The size of the 4th wave in hospital admissions is projected to be smaller than the 3rd wave, in the absence of a new variant. Picture: Supplied
The size of the 4th wave in hospital admissions is projected to be smaller than the 3rd wave, in the absence of a new variant. Picture: Supplied

Absence of new Covid variant could lead to 4th wave size being smaller this time around

By Staff Reporter Time of article published Nov 19, 2021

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CAPE TOWN - Even in the hypothetical scenario of a complete abandonment of a behavioural response to a resurgence of Covid-19, the size of the 4th wave in hospital admissions is projected to be smaller than the 3rd wave, in the absence of a new variant.

This is according to the South African Covid-19 Modelling Consortium (SACMC)’s latest modelling update on considerations for a potential fourth wave.

The SACMC is coordinated by the National Institute for Communicable Diseases (NICD) on behalf of the National Health Department, and its projections take into account the progress of the vaccination programme so far, the impact of changes in public health and social measures (PHSM), population behaviour, and a hypothetical new variant of concern (VOC).

“If increases in contacts occur in January, as opposed to November, later and smaller waves are expected as a larger proportion of the population will be vaccinated. It is important to note that smaller peaks in (hospital) admissions do not necessarily imply that future waves will have less impact on the health system and health care workers,” the SACMC report notes.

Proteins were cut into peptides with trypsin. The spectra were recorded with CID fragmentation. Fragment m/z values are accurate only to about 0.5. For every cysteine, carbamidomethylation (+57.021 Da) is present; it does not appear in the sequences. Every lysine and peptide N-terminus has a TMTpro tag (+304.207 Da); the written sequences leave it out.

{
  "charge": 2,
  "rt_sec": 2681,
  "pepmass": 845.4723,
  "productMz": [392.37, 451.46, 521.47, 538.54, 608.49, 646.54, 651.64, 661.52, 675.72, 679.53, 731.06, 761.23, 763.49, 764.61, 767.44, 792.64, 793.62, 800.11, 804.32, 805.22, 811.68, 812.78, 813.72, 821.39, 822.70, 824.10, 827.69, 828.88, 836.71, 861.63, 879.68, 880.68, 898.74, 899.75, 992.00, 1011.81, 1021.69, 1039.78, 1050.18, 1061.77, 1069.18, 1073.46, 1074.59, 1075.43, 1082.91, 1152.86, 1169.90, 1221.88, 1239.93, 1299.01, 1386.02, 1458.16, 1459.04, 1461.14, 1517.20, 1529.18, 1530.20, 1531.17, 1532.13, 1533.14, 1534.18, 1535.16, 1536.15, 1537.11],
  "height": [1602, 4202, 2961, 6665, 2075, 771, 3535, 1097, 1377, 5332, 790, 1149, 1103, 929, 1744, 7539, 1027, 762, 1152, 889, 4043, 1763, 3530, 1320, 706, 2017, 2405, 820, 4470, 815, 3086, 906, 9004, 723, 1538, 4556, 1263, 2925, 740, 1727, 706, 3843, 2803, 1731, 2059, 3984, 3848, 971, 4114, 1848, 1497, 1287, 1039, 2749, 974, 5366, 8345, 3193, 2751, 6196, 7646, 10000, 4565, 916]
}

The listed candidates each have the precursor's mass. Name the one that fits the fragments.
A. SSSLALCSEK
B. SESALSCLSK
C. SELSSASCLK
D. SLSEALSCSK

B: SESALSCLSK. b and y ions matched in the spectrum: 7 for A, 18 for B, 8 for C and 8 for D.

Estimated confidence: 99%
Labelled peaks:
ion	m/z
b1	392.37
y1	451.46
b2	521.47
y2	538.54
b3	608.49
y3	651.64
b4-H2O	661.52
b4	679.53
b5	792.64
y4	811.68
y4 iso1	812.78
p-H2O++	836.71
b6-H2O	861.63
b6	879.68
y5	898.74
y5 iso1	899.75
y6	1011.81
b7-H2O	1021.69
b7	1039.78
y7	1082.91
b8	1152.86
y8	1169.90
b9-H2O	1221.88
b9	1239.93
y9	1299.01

Whether or not the admissions will result in overwhelmed hospitals and avoidable Covid-19 deaths also depends on how much hospital capacity can continue to be made available.

“There is large variation between the... scenarios, emphasising the impact that individual behaviour and a potential new variant of concern with relevant immune escape properties can have on the size of the next wave, as well as its timing.”

“With high seroprevalence and vaccination coverage assumed to reach 70% by the end of March 2022, a given number of infections will translate into substantially reduced numbers of severe cases and admissions, relative to what was seen in previous waves. Thus, while admissions may be projected to be low, seizable waves of infections, and therefore detected cases, may still occur.”

Cape Times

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